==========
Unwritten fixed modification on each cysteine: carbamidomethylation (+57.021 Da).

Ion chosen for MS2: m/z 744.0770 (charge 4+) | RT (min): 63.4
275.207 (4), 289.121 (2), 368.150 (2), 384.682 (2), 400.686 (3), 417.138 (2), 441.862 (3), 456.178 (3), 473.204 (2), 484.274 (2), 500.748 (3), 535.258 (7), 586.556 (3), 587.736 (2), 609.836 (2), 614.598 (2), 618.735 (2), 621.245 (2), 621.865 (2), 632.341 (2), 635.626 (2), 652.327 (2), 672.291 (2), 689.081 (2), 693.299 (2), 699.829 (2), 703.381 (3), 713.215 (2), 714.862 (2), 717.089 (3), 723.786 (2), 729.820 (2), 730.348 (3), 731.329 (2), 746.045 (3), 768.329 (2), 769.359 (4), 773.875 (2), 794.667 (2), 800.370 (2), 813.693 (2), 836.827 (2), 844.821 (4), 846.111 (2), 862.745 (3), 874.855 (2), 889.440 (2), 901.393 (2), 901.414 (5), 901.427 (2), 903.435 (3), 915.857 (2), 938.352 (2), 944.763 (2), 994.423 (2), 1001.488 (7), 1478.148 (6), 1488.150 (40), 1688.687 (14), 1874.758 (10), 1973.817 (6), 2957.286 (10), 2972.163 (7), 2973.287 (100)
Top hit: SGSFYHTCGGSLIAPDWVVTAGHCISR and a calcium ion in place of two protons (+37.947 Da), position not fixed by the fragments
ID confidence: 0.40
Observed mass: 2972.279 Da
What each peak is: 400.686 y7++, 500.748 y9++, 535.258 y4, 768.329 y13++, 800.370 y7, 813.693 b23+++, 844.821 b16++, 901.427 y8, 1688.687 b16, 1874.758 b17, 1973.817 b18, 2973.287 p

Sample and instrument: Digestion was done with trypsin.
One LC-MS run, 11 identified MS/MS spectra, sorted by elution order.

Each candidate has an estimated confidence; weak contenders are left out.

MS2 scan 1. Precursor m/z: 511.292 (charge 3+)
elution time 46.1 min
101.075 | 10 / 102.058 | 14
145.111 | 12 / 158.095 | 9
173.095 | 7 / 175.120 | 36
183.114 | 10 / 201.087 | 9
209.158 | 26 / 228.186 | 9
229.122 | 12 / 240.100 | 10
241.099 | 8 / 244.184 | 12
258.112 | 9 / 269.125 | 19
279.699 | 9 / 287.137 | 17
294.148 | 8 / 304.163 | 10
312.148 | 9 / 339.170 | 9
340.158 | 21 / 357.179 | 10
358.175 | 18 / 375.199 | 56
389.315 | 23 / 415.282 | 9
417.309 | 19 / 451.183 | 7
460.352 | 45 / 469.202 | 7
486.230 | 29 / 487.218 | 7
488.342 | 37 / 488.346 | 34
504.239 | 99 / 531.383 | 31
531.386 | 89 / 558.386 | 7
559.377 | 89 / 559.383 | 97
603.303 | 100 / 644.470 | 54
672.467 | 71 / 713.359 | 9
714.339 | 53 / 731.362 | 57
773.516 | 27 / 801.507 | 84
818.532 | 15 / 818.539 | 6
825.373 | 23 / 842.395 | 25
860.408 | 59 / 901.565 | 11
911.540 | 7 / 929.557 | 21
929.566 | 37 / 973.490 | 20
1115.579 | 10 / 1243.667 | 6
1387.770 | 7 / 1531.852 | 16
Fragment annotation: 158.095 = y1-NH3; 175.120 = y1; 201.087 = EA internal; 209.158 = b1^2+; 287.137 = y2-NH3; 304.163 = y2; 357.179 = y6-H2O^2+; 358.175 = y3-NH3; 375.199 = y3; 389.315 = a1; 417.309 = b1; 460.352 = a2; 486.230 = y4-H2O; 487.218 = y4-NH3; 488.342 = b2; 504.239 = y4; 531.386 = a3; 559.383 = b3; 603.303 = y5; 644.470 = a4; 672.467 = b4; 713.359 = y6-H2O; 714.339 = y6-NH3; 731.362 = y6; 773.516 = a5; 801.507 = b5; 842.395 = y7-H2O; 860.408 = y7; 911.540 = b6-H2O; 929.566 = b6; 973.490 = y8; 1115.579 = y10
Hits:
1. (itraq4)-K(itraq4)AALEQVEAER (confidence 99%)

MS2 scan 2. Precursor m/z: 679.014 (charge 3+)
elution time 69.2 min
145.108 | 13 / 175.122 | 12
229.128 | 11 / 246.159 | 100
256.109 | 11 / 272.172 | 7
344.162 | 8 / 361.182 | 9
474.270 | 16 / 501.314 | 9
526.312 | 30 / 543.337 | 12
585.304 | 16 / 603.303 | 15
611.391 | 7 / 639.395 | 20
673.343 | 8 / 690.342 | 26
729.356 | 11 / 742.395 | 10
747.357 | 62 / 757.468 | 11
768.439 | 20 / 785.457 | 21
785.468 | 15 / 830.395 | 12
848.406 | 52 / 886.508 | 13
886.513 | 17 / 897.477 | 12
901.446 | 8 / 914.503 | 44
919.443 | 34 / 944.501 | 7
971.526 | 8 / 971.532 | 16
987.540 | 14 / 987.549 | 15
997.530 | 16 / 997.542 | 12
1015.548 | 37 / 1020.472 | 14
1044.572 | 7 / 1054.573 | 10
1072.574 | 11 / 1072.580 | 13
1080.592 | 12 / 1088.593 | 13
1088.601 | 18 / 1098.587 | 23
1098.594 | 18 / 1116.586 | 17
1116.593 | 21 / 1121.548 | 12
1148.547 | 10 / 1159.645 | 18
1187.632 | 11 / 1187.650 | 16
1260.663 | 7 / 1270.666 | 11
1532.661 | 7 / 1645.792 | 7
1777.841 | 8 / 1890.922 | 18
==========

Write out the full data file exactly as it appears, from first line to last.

Unwritten fixed modification on each cysteine: carbamidomethylation (+57.021 Da).

Ion chosen for MS2: m/z 744.0770 (charge 4+) | RT (min): 63.4
275.207 (4), 289.121 (2), 368.150 (2), 384.682 (2), 400.686 (3), 417.138 (2), 441.862 (3), 456.178 (3), 473.204 (2), 484.274 (2), 500.748 (3), 535.258 (7), 586.556 (3), 587.736 (2), 609.836 (2), 614.598 (2), 618.735 (2), 621.245 (2), 621.865 (2), 632.341 (2), 635.626 (2), 652.327 (2), 672.291 (2), 689.081 (2), 693.299 (2), 699.829 (2), 703.381 (3), 713.215 (2), 714.862 (2), 717.089 (3), 723.786 (2), 729.820 (2), 730.348 (3), 731.329 (2), 746.045 (3), 768.329 (2), 769.359 (4), 773.875 (2), 794.667 (2), 800.370 (2), 813.693 (2), 836.827 (2), 844.821 (4), 846.111 (2), 862.745 (3), 874.855 (2), 889.440 (2), 901.393 (2), 901.414 (5), 901.427 (2), 903.435 (3), 915.857 (2), 938.352 (2), 944.763 (2), 994.423 (2), 1001.488 (7), 1478.148 (6), 1488.150 (40), 1688.687 (14), 1874.758 (10), 1973.817 (6), 2957.286 (10), 2972.163 (7), 2973.287 (100)
Top hit: SGSFYHTCGGSLIAPDWVVTAGHCISR and a calcium ion in place of two protons (+37.947 Da), position not fixed by the fragments
ID confidence: 0.40
Observed mass: 2972.279 Da
What each peak is: 400.686 y7++, 500.748 y9++, 535.258 y4, 768.329 y13++, 800.370 y7, 813.693 b23+++, 844.821 b16++, 901.427 y8, 1688.687 b16, 1874.758 b17, 1973.817 b18, 2973.287 p

Sample and instrument: Digestion was done with trypsin.
One LC-MS run, 11 identified MS/MS spectra, sorted by elution order.

Each candidate has an estimated confidence; weak contenders are left out.

MS2 scan 1. Precursor m/z: 511.292 (charge 3+)
elution time 46.1 min
101.075 | 10 / 102.058 | 14
145.111 | 12 / 158.095 | 9
173.095 | 7 / 175.120 | 36
183.114 | 10 / 201.087 | 9
209.158 | 26 / 228.186 | 9
229.122 | 12 / 240.100 | 10
241.099 | 8 / 244.184 | 12
258.112 | 9 / 269.125 | 19
279.699 | 9 / 287.137 | 17
294.148 | 8 / 304.163 | 10
312.148 | 9 / 339.170 | 9
340.158 | 21 / 357.179 | 10
358.175 | 18 / 375.199 | 56
389.315 | 23 / 415.282 | 9
417.309 | 19 / 451.183 | 7
460.352 | 45 / 469.202 | 7
486.230 | 29 / 487.218 | 7
488.342 | 37 / 488.346 | 34
504.239 | 99 / 531.383 | 31
531.386 | 89 / 558.386 | 7
559.377 | 89 / 559.383 | 97
603.303 | 100 / 644.470 | 54
672.467 | 71 / 713.359 | 9
714.339 | 53 / 731.362 | 57
773.516 | 27 / 801.507 | 84
818.532 | 15 / 818.539 | 6
825.373 | 23 / 842.395 | 25
860.408 | 59 / 901.565 | 11
911.540 | 7 / 929.557 | 21
929.566 | 37 / 973.490 | 20
1115.579 | 10 / 1243.667 | 6
1387.770 | 7 / 1531.852 | 16
Fragment annotation: 158.095 = y1-NH3; 175.120 = y1; 201.087 = EA internal; 209.158 = b1^2+; 287.137 = y2-NH3; 304.163 = y2; 357.179 = y6-H2O^2+; 358.175 = y3-NH3; 375.199 = y3; 389.315 = a1; 417.309 = b1; 460.352 = a2; 486.230 = y4-H2O; 487.218 = y4-NH3; 488.342 = b2; 504.239 = y4; 531.386 = a3; 559.383 = b3; 603.303 = y5; 644.470 = a4; 672.467 = b4; 713.359 = y6-H2O; 714.339 = y6-NH3; 731.362 = y6; 773.516 = a5; 801.507 = b5; 842.395 = y7-H2O; 860.408 = y7; 911.540 = b6-H2O; 929.566 = b6; 973.490 = y8; 1115.579 = y10
Hits:
1. (itraq4)-K(itraq4)AALEQVEAER (confidence 99%)

MS2 scan 2. Precursor m/z: 679.014 (charge 3+)
elution time 69.2 min
145.108 | 13 / 175.122 | 12
229.128 | 11 / 246.159 | 100
256.109 | 11 / 272.172 | 7
344.162 | 8 / 361.182 | 9
474.270 | 16 / 501.314 | 9
526.312 | 30 / 543.337 | 12
585.304 | 16 / 603.303 | 15
611.391 | 7 / 639.395 | 20
673.343 | 8 / 690.342 | 26
729.356 | 11 / 742.395 | 10
747.357 | 62 / 757.468 | 11
768.439 | 20 / 785.457 | 21
785.468 | 15 / 830.395 | 12
848.406 | 52 / 886.508 | 13
886.513 | 17 / 897.477 | 12
901.446 | 8 / 914.503 | 44
919.443 | 34 / 944.501 | 7
971.526 | 8 / 971.532 | 16
987.540 | 14 / 987.549 | 15
997.530 | 16 / 997.542 | 12
1015.548 | 37 / 1020.472 | 14
1044.572 | 7 / 1054.573 | 10
1072.574 | 11 / 1072.580 | 13
1080.592 | 12 / 1088.593 | 13
1088.601 | 18 / 1098.587 | 23
1098.594 | 18 / 1116.586 | 17
1116.593 | 21 / 1121.548 | 12
1148.547 | 10 / 1159.645 | 18
1187.632 | 11 / 1187.650 | 16
1260.663 | 7 / 1270.666 | 11
1532.661 | 7 / 1645.792 | 7
1777.841 | 8 / 1890.922 | 18